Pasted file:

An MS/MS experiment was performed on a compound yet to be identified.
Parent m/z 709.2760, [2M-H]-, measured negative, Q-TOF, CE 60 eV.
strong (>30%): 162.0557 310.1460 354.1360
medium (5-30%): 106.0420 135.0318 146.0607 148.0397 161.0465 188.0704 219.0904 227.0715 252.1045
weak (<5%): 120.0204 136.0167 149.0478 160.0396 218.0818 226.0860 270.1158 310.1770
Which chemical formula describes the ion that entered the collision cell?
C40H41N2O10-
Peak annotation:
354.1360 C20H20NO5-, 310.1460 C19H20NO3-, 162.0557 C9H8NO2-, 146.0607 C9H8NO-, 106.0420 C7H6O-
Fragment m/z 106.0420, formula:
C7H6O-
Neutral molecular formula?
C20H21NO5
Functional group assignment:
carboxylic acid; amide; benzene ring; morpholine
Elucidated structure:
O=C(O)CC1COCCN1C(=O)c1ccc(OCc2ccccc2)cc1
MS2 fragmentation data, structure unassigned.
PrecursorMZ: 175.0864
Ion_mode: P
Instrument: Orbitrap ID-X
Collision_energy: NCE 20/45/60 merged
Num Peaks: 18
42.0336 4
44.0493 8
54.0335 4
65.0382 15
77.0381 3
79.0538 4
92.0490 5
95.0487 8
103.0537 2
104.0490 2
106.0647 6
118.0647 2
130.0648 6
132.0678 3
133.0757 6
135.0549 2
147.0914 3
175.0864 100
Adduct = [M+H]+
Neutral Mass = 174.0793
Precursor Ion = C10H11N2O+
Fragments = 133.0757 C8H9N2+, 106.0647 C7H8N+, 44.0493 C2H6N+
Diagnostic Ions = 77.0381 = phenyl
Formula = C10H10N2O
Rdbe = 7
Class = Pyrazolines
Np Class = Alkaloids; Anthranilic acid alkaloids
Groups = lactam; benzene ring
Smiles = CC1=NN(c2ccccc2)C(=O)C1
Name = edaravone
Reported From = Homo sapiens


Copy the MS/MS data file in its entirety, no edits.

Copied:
An MS/MS experiment was performed on a compound yet to be identified.
Parent m/z 709.2760, [2M-H]-, measured negative, Q-TOF, CE 60 eV.
strong (>30%): 162.0557 310.1460 354.1360
medium (5-30%): 106.0420 135.0318 146.0607 148.0397 161.0465 188.0704 219.0904 227.0715 252.1045
weak (<5%): 120.0204 136.0167 149.0478 160.0396 218.0818 226.0860 270.1158 310.1770
Which chemical formula describes the ion that entered the collision cell?
C40H41N2O10-
Peak annotation:
354.1360 C20H20NO5-, 310.1460 C19H20NO3-, 162.0557 C9H8NO2-, 146.0607 C9H8NO-, 106.0420 C7H6O-
Fragment m/z 106.0420, formula:
C7H6O-
Neutral molecular formula?
C20H21NO5
Functional group assignment:
carboxylic acid; amide; benzene ring; morpholine
Elucidated structure:
O=C(O)CC1COCCN1C(=O)c1ccc(OCc2ccccc2)cc1
MS2 fragmentation data, structure unassigned.
PrecursorMZ: 175.0864
Ion_mode: P
Instrument: Orbitrap ID-X
Collision_energy: NCE 20/45/60 merged
Num Peaks: 18
42.0336 4
44.0493 8
54.0335 4
65.0382 15
77.0381 3
79.0538 4
92.0490 5
95.0487 8
103.0537 2
104.0490 2
106.0647 6
118.0647 2
130.0648 6
132.0678 3
133.0757 6
135.0549 2
147.0914 3
175.0864 100
Adduct = [M+H]+
Neutral Mass = 174.0793
Precursor Ion = C10H11N2O+
Fragments = 133.0757 C8H9N2+, 106.0647 C7H8N+, 44.0493 C2H6N+
Diagnostic Ions = 77.0381 = phenyl
Formula = C10H10N2O
Rdbe = 7
Class = Pyrazolines
Np Class = Alkaloids; Anthranilic acid alkaloids
Groups = lactam; benzene ring
Smiles = CC1=NN(c2ccccc2)C(=O)C1
Name = edaravone
Reported From = Homo sapiens